BEA 2010: Copyright in Motion

About the presenter

This session is hosted by Christopher Keneally, the Director of Business Development at the Copyright Clearance Center. The CCC is a world expert in copyright licensing solutions.

My audio of the session (WMA) (posted with permission of the presenter)

The session opened with a video which you can find here. The CCC is hosting it directly; it's not on Youtube. The video was a good basic explanation of copyright, but it misses a couple of nuances. For example, work created by the US gov't has no copyright, but if that same work is created by a contractor then it does have a copyright. There were other small exceptions like that, but they weren't a big deal.

Mr. Keneally then covered some common misconceptions.

Misconceptions & Truth

  • having a copyright policy is sufficient
  • education of users and effective licensing can reduce risk

Misconceptions & Truth

  • librarian or info professional can handle all copyright questions
  • most users don't know that they need to ask, or even who to ask

Misconceptions & Truth

  • everything we do is online, so we have reduced copyright risk
  • technology doesn't reduce risk

Misconceptions & Truth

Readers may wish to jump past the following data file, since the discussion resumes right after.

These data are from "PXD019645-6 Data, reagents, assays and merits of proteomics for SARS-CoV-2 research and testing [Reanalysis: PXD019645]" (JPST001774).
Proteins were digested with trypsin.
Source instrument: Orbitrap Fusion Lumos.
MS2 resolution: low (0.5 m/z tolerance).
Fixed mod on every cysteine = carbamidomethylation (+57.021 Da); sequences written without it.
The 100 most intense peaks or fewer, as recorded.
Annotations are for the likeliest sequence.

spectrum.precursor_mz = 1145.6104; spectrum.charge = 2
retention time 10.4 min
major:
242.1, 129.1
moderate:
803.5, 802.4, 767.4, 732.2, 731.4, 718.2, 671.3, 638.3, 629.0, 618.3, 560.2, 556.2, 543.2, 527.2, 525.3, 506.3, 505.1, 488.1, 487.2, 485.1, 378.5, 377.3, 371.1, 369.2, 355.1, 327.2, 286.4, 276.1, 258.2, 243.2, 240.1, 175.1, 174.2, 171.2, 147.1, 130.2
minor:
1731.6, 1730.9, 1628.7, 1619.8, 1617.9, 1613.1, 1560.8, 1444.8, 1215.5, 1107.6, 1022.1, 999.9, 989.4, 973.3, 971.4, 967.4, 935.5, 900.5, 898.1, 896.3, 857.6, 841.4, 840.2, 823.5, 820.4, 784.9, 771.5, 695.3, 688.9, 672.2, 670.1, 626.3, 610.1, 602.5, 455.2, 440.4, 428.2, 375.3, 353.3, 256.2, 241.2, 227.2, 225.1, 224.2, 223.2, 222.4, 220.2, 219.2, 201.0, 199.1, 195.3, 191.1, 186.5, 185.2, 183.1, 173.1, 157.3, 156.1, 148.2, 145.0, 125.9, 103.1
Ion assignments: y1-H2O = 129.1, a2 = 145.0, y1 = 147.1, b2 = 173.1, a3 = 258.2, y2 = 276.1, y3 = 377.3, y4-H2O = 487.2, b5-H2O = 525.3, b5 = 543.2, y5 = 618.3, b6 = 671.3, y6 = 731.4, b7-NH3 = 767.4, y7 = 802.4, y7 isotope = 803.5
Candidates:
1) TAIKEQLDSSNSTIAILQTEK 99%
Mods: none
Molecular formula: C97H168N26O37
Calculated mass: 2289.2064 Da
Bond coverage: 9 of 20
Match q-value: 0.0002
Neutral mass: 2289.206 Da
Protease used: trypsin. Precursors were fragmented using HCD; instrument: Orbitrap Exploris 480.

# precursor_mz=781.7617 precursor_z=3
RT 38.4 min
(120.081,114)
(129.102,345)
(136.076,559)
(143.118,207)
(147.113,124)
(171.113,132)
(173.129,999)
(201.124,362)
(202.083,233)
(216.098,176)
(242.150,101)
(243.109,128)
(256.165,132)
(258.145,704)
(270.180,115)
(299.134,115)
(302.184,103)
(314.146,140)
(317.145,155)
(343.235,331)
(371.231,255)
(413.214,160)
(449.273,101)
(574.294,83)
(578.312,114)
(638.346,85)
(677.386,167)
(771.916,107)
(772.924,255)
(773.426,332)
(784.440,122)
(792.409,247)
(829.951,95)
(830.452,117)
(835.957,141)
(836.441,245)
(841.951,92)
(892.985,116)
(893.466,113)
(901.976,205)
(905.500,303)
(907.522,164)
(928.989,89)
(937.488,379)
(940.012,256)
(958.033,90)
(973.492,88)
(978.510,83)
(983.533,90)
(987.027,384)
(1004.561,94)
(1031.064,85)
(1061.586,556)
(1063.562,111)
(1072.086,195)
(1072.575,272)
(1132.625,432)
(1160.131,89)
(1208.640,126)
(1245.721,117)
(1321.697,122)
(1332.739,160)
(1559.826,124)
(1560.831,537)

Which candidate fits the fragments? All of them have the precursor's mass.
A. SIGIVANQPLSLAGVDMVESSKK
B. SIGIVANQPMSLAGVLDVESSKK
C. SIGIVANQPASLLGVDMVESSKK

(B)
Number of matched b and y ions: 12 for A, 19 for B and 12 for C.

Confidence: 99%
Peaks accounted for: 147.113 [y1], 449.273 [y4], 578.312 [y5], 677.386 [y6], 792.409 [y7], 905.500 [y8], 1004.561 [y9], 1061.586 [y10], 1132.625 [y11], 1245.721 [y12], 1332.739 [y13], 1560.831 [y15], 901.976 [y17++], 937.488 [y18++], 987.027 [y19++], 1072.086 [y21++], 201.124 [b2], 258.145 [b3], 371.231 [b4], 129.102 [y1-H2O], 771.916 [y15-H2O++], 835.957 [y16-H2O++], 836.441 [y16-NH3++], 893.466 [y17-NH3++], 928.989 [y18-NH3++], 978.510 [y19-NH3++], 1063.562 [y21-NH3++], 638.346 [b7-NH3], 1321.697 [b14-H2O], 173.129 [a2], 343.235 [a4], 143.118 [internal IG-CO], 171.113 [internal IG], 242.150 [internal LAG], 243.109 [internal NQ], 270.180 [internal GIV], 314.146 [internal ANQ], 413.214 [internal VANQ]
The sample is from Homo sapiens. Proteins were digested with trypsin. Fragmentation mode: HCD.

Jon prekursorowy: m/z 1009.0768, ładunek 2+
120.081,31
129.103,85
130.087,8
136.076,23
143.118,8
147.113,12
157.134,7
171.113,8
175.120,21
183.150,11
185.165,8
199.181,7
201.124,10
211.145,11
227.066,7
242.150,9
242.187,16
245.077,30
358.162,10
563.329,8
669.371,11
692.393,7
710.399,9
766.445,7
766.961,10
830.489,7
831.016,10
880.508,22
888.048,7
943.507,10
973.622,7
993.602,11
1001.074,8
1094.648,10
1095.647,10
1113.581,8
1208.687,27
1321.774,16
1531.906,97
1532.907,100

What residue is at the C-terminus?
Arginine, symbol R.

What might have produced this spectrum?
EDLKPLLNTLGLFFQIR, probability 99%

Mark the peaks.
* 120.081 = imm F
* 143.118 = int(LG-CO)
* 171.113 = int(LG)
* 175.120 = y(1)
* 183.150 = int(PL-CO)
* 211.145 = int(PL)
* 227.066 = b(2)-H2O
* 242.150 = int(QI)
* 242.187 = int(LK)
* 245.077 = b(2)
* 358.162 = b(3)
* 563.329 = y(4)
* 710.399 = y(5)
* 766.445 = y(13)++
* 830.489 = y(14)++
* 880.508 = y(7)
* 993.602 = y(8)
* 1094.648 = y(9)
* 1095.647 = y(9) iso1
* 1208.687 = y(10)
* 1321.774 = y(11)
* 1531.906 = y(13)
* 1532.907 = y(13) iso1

• publicly available material doesn't require permission
  • publicly available material may still be protected by copyright

Misconceptions & Truth

  • my company will never get into trouble with copyright
  • companies of all sizes get into trouble every week

He tried to show a second video, but the network wouldn't cooperate:

The rest of the presentation was a pretty good basic introduction to copyright as well a brief summary of the History of the Google books settlement. TBH, this presentation could have just as well been presented in a webcast. Listen to the audio I posted, watch the 2 videos, and you'll get about 95% of the value in the presentation.

Nate Hoffelder

View posts by Nate Hoffelder
Nate Hoffelder is the founder and editor of The Digital Reader: He's here to chew bubble gum and fix broken websites, and he is all out of bubble gum. He has been blogging about indie authors since 2010 while learning new tech skills at the drop of a hat. He fixes author sites, and shares what he learns on The Digital Reader's blog. In his spare time, he fosters dogs for A Forever Home, a local rescue group.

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